Iconic Dance Items at the Newest Smithsonian Museum
The National Museum of African American History and Culture, which opened last fall in Washington, DC, covers a wide and deep swath of the history of black Americans. Included are many items that demonstrates the importance dance holds for the community and the tremendous contributions African Americans have made to the dance world. Here are a few of the many notable dance items on display:
- Sammy Davis Jr.'s childhood tap shoes (shown above)
- Virginia Johnson's costume from Dance Theatre of Harlem's Creole Giselle
- A sequin-covered black jacket worn by Michael Jackson on his 1984 Victory Tour, on the heels of his Thriller album
- Selected photos of Alvin Ailey American Dance Theater from the 1960s and '70s
- A portrait of dancer and entertainer Josephine Baker
- A pair of American Ballet Theatre principal Misty Copeland's pointe shoes
- A case on musical theater detailing the history of minstrel shows and the evolution of black dance from blackface and the cakewalk to Broadway's The Wiz and The Tap Dance Kid
- A wildly popular interactive video-tutorial on step dancing, featuring Step Afrika!, Washington, DC's much-in-demand touring troupe, teaching classic step-dance moves
For more information or free passes, visit nmaahc.si.edu.
Social media has made the dance world a lot smaller, giving users instant access to artists and companies around the world. For aspiring pros, platforms like Instagram can offer a tantalizing glimpse into the life of a working performer. But there's a fine line between taking advantage of what social media can offer and relying too heavily on it.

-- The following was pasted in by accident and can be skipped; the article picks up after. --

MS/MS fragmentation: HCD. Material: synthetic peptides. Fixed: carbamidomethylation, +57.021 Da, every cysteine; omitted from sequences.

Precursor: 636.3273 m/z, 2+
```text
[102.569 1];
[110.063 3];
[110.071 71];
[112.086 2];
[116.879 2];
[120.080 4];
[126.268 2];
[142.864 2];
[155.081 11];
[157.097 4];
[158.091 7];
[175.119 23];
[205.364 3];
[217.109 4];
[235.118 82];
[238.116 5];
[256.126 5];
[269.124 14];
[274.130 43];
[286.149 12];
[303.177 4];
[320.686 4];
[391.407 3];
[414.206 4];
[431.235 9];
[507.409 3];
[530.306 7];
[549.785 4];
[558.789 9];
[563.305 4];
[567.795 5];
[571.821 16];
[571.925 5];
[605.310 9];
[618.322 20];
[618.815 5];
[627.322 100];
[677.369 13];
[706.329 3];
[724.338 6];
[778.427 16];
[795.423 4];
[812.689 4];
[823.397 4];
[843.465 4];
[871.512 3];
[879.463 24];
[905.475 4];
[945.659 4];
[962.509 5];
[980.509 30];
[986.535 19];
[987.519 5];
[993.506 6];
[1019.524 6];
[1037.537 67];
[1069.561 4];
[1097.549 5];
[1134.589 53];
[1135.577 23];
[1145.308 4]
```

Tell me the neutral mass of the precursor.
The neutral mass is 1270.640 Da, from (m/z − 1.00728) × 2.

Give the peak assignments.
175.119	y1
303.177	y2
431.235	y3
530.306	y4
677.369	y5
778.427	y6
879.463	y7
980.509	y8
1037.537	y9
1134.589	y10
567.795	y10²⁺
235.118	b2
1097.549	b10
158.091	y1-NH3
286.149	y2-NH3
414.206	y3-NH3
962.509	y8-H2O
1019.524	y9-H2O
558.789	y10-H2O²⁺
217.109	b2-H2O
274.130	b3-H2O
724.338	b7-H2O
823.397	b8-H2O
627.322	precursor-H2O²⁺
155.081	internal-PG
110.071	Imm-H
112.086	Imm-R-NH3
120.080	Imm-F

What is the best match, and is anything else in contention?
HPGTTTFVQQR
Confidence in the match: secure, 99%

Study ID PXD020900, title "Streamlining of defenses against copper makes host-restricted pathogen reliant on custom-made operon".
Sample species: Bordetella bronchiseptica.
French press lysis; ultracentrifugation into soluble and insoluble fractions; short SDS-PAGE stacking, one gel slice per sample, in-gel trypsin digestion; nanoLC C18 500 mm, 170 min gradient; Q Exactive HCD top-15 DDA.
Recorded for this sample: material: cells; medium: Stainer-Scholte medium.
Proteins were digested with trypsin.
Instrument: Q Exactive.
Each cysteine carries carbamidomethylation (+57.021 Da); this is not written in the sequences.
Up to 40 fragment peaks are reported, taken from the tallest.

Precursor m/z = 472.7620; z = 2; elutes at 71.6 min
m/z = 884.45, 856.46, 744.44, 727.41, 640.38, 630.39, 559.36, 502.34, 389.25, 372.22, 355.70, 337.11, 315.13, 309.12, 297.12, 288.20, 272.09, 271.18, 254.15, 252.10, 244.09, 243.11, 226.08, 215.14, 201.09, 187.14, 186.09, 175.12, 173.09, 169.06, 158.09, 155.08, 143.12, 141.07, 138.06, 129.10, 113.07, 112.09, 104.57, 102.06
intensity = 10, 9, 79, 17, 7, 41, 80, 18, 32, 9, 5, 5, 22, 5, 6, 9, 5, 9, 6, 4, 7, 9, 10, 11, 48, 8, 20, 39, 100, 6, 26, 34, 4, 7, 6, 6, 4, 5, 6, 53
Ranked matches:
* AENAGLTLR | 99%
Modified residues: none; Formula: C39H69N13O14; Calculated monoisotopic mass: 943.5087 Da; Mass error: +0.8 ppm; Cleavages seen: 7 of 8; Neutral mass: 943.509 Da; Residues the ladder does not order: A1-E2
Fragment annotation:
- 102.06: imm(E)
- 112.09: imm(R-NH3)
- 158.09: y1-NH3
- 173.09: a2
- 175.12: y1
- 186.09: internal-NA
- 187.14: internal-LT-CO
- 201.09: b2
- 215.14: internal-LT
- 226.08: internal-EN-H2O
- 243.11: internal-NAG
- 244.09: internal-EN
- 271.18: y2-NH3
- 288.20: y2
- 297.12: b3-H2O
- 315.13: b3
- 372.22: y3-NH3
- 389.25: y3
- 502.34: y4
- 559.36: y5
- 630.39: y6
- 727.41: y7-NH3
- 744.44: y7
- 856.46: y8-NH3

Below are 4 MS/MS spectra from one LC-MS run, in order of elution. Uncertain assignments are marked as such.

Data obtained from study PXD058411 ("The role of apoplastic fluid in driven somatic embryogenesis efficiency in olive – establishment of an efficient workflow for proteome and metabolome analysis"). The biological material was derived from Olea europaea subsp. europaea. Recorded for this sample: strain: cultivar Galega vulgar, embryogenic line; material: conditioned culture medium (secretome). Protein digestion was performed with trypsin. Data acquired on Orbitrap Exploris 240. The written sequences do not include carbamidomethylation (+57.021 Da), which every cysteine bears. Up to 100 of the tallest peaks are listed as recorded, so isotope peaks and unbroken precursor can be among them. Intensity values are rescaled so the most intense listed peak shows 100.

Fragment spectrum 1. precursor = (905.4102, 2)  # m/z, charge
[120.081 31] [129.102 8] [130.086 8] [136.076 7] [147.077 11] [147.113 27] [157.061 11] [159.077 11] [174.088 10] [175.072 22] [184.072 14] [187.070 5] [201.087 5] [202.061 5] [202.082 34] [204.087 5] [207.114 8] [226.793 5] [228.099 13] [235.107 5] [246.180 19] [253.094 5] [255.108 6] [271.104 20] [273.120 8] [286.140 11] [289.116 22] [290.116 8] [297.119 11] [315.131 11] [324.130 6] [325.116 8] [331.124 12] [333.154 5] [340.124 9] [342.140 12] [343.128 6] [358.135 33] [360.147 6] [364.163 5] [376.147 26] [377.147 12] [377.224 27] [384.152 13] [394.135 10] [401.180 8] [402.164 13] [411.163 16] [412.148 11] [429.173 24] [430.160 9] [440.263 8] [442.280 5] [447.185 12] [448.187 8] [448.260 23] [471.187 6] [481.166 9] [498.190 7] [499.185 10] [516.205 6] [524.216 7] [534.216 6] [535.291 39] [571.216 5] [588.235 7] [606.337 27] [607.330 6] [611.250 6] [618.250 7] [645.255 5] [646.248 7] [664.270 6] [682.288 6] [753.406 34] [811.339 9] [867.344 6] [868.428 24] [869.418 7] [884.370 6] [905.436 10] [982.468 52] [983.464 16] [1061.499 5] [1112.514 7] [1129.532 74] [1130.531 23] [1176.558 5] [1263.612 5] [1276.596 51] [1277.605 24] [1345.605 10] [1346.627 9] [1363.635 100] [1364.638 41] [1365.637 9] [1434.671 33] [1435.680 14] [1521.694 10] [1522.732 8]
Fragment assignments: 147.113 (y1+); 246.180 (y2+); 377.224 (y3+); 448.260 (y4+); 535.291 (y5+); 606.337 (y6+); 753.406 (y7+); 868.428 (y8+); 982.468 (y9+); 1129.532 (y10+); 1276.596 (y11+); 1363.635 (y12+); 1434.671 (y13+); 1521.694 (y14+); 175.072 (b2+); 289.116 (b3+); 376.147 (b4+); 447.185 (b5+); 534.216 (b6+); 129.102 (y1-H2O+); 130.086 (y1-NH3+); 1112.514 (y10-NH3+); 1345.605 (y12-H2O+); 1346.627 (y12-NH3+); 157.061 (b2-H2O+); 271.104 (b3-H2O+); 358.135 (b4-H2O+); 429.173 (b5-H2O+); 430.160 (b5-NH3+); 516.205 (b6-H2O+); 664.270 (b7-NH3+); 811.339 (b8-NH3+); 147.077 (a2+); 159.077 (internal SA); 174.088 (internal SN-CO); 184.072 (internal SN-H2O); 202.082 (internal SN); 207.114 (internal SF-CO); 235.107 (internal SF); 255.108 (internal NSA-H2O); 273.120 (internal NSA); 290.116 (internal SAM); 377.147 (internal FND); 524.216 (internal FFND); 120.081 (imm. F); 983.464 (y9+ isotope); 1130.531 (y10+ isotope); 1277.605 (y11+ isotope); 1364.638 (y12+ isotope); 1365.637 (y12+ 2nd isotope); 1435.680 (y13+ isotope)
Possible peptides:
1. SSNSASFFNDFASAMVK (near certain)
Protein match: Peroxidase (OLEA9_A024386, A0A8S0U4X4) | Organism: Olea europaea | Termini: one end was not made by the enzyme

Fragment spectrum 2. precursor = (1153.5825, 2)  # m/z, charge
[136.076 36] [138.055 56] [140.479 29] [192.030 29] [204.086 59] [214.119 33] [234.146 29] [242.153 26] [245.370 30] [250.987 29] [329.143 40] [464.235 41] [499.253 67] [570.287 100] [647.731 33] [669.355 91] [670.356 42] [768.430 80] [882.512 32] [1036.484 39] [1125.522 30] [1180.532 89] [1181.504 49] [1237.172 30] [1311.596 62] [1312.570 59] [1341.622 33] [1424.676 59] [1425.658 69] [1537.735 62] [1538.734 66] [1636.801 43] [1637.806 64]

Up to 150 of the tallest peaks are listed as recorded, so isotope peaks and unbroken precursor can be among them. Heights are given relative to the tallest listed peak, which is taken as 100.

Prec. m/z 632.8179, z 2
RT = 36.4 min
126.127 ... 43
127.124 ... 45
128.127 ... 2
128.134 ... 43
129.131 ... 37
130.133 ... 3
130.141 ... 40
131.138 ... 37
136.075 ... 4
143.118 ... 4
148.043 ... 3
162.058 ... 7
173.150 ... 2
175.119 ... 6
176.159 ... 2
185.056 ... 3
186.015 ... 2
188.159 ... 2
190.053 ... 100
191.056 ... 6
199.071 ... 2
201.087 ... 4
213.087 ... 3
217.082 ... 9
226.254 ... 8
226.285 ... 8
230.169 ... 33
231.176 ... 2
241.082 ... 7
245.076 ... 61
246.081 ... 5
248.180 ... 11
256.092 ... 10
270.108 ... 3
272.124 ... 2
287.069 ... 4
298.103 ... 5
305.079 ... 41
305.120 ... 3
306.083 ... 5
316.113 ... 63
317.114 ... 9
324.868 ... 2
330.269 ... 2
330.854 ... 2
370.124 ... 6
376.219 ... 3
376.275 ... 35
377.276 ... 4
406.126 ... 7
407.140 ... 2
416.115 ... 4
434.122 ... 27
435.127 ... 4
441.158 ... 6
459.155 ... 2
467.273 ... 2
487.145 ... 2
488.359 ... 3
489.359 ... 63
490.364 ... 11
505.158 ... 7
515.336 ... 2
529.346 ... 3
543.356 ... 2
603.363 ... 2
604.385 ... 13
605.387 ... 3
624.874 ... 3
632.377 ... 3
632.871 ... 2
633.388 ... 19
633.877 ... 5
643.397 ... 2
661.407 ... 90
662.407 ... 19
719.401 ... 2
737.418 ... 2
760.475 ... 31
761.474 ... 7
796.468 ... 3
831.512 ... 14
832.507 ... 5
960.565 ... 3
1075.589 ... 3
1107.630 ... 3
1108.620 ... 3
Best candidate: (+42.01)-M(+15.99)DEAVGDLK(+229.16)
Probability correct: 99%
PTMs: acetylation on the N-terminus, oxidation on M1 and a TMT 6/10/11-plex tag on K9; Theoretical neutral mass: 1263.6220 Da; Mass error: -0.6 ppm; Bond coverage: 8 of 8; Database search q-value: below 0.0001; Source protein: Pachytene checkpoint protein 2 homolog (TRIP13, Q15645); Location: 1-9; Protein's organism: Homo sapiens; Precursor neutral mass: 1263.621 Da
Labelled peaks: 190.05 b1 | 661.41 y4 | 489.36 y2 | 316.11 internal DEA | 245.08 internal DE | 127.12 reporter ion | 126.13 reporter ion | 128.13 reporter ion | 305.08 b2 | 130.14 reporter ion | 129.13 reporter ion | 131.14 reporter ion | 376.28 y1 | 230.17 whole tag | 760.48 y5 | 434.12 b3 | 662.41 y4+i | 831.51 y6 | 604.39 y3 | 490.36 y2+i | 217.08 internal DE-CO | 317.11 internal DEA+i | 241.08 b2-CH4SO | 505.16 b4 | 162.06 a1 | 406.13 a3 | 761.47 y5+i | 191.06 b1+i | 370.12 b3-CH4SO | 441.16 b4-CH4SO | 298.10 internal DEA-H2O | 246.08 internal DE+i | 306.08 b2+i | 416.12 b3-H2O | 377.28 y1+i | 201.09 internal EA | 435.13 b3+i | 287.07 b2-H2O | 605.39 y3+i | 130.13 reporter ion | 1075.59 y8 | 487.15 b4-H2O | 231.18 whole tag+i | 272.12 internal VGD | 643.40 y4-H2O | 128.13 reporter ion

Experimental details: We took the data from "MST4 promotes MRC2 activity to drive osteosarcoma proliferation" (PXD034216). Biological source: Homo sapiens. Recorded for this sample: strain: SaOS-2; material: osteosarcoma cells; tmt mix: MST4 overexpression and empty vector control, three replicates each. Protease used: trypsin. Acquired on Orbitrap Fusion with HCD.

If you think becoming a trainee or apprentice is the only path to gaining experience in a dance company environment, think again.
The University of Arizona, located in the heart of Tucson, acclimates dancers to the pace and rigor of company life while offering all the academic opportunities of a globally-ranked university. If you're looking to get a head-start on your professional dance career—or to just have a college experience that balances company-level training and repertory with rigorous academics—the University of Arizona's undergraduate and graduate programs have myriad opportunites to offer:
Yes, we realize it's only August. But we can't help but to already be musing about all the incredible dance happenings of 2019.
We're getting ready for our annual Readers' Choice feature, and we want to hear from you about the shows you can't stop thinking about, the dance videos that blew your mind and the artists you discovered this year who everyone should know about.
On August 19, 1929, shockwaves were felt throughout the dance world as news spread that impresario Sergei Diaghilev had died. The founder of the Ballets Russes rewrote the course of ballet history as the company toured Europe and the U.S., championing collaborations with modernist composers, artists and designers such as Igor Stravinsky, Pablo Picasso and Coco Chanel. The company launched the careers of its five principal choreographers: Michel Fokine, Vaslav Nijinsky, Léonide Massine, Bronislava Nijinska and George Balanchine.